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In New Book, Hillary Clinton Will Reflect on Her Race Against Trump

February 1, 2017, 4:54 PM UTC

Hillary Clinton is ready to reflect on the race she lost to President Donald Trump, and she’ll publish her thoughts in a new book due out this fall.

Publisher Simon & Schuster announced the yet-to-be titled project on Wednesday, and described it as “a new book of personal essays” inspired by “the hundreds of quotations [Clinton] has been collecting for decades.” Clinton will use the quotes to tell stories from her life “up to and including her experiences in the 2016 presidential campaign,” the publisher said.

“These are the words I live by,” Clinton said in a statement. “These quotes have helped me celebrate the good times, laugh at the absurd times, persevere during the hard times and deepen my appreciation of all life has to offer. I hope by sharing these words and my thoughts about them, the essays will be meaningful for readers.”

The new book will be the sixth Clinton has published through Simon & Schuster. Interestingly enough, the publisher has been under fire of late for striking a deal with right-wing writer Milo Yiannopoulos, who’s known for provoking hateful commentary on Twitter—a platform he was banned from last year.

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Clinton’s previous books with the publisher include It Takes a Village in 1996, Dear Socks, Dear Buddy—based on letters children wrote to the first pets—in 1998, An Invitation to the White House in 2000, memoir Living History in 2003, and Hard Choices, a book about her time as secretary of state that was published ahead of her presidential bid in 2014.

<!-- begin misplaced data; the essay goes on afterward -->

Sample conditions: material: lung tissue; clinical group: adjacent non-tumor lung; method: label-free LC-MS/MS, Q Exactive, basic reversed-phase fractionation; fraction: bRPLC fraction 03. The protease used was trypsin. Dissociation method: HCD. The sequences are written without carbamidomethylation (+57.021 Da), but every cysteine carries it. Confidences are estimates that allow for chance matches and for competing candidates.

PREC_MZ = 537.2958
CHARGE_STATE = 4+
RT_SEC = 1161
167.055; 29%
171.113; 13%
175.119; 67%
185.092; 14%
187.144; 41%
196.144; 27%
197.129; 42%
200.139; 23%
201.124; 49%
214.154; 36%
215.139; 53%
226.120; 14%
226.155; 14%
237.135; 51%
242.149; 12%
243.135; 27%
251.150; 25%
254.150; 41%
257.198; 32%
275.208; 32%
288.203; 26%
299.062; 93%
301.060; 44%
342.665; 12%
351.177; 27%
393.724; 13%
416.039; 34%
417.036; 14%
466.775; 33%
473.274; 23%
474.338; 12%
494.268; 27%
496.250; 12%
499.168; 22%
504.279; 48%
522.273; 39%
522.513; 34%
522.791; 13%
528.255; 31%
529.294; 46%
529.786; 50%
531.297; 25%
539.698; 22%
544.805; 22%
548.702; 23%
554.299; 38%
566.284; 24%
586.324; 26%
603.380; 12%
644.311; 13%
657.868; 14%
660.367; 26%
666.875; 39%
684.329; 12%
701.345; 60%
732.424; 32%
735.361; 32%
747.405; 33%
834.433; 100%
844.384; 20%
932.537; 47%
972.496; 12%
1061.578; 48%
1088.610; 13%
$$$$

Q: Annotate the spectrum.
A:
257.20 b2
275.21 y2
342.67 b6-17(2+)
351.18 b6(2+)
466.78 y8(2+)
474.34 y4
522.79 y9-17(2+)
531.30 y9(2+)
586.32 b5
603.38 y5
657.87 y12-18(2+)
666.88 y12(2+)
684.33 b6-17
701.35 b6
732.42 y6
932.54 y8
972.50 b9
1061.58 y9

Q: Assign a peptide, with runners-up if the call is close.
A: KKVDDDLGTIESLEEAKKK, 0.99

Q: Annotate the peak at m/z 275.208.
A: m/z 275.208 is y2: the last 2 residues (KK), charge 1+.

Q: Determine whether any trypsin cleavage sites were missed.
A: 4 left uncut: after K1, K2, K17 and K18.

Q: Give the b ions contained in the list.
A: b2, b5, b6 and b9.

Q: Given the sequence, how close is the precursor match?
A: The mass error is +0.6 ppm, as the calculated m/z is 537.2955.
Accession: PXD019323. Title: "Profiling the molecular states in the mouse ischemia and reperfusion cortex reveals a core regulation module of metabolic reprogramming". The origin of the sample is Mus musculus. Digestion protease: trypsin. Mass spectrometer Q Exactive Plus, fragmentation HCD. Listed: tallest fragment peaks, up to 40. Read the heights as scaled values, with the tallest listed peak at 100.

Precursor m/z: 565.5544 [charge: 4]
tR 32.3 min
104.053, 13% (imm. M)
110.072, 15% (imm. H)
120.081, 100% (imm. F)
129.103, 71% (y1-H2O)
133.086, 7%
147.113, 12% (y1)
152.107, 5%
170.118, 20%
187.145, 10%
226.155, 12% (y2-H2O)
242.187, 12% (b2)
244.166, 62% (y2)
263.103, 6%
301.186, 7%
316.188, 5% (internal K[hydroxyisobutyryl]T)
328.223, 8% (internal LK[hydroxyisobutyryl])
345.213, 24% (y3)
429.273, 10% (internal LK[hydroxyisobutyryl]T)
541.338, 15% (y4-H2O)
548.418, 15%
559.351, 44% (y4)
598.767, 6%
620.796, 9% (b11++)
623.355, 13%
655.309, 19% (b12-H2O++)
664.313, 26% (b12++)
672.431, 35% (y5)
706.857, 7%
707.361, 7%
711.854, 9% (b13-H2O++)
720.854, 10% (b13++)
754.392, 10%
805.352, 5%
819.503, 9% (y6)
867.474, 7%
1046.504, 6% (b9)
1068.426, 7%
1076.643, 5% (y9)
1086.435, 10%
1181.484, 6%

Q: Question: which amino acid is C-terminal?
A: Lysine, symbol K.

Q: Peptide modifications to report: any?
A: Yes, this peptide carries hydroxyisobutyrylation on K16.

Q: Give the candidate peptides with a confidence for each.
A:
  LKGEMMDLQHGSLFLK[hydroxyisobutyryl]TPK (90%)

The Associated Press reports that Clinton is also resuming her relationship with the Harry Walker Agency, the speakers’ bureau she worked with after her time as secretary of state. During the primaries and in the general election, rivals Sen. Bernie Sanders and Trump criticized Clinton for the speeches she gave—most notably to big banks—through the agency.

The new projects are the most formal steps Clinton has taken to reemerge on the national stage following the election upset. She’s made few public appearances or comments since November. She attended Trump’s inauguration on January 20 and tweeted about the Women’s March on January 21—”Thanks for standing, speaking & marching for our values @womensmarch“—the next day.

Her upcoming endeavors could also put to rest rumors that Clinton is considering a run for New York City mayor, the AP says. Speculation about Clinton challenging Mayor Bill de Blasio this year started to swirl in early January and Clinton hasn’t publicly ruled out a run.